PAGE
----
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'Save us,' hunger striker Malik al-Qadi implores in message to Palestinian people

Sept. 19, 2016 3:22 P.M. (Updated: Sept. 19, 2016 6:45 P.M.)
RAMALLAH (Ma'an) -- Hunger-striking Palestinian prisoner Malik al-Qadi, who has gone without food for 66 days, called on Palestinian President Mahmoud Abbas and all Palestinians to support him and other hunger-striking prisoners in a statement released on Monday by the Palestinian Committee of Prisoners’ Affairs.

"Don't leave us alone! I ask President Mahmoud Abbas to intervene as quickly as possible, and I ask every holder of a Palestinian identity document who has conscience to support us in this battle,” al-Qadi’s statement reportedly read, referring to himself and fellow hunger strikers Mahmoud and Muhammad Balboul, who have refused food for 77 and 75 days respectively.

“The three of us are dying and we have reached a very difficult stage. Save us!"

The Committee of Prisoners’ Affairs reiterated that the medical conditions of al-Qadi and the Balboul brothers were worsening day by day, adding that "they could die at any moment."

The committee did not comment on al-Qadi’s condition, after Israeli newspaper Haaretz reported on Sunday that the Palestinian prisoner had come out of a week-long coma.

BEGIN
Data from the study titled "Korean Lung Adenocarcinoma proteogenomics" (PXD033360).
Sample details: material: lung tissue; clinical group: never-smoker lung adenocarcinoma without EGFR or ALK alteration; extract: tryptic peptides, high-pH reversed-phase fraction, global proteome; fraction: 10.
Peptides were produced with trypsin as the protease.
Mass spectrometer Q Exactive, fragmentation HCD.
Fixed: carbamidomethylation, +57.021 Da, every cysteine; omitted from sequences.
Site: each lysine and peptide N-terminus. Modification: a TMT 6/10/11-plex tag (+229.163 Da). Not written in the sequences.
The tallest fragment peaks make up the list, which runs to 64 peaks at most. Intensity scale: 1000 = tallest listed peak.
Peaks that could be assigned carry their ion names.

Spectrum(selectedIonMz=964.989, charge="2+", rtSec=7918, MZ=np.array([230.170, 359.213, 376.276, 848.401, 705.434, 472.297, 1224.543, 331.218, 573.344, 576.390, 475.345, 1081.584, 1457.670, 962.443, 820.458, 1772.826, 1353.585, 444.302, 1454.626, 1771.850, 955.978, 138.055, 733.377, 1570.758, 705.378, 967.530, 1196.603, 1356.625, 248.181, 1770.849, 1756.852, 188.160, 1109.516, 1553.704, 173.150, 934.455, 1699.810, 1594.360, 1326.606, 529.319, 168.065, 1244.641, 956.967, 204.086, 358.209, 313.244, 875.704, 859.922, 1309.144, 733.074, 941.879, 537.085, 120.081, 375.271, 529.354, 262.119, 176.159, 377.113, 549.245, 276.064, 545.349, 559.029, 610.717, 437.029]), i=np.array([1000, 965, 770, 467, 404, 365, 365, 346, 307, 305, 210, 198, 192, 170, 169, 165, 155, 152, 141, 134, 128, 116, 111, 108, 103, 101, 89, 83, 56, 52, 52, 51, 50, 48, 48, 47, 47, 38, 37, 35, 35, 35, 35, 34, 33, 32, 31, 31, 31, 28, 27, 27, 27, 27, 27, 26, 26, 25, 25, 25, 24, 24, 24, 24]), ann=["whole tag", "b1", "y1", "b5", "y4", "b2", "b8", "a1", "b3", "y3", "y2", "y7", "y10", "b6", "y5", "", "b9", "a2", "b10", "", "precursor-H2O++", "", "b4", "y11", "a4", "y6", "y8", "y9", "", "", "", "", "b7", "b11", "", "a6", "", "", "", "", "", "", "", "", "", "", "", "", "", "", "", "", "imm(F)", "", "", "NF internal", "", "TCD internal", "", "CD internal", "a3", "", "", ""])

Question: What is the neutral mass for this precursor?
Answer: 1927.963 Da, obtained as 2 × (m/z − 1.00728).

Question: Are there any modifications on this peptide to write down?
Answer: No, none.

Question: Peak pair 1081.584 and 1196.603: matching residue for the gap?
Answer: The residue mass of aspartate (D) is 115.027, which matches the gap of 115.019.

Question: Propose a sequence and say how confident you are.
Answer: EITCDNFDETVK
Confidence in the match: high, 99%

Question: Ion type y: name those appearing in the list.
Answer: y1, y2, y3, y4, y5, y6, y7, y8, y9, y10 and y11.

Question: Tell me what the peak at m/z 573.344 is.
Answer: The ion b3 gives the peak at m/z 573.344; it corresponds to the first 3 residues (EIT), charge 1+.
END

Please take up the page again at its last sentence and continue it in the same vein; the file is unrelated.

Earlier this month, an Israeli court temporarily suspended al-Qadi’s administrative detention, just one day following the suspension of the Balboul brothers’ detentions. In all three cases, the courts said the sentences would be suspended until their health conditions improved.

However, all three prisoners have steadfastly committed to their hunger strikes until they were completely released from administrative detention.

On Tuesday, the Israeli Supreme Court rejected an appeal submitted by al-Qadi’s lawyers to release al-Qadi from administrative detention due to his critical health condition.

Rights groups have claimed that Israel's administrative detention policy, which allows detention for three- to six-month renewable intervals based on undisclosed evidence, has been used as an attempt to disrupt Palestinian political processes, notably targeting Palestinian politicians, activists, students, and journalists.

Although Israeli authorities claim the withholding of evidence during administrative detention is essential for state security concerns, rights groups have instead claimed the policy allows Israeli authorities to hold Palestinians for an indefinite period of time without showing any evidence that could justify their detentions.

According to Addameer, as of August, 7,000 Palestinians were being held in Israeli prisons, 700 of whom were being held under administrative detention.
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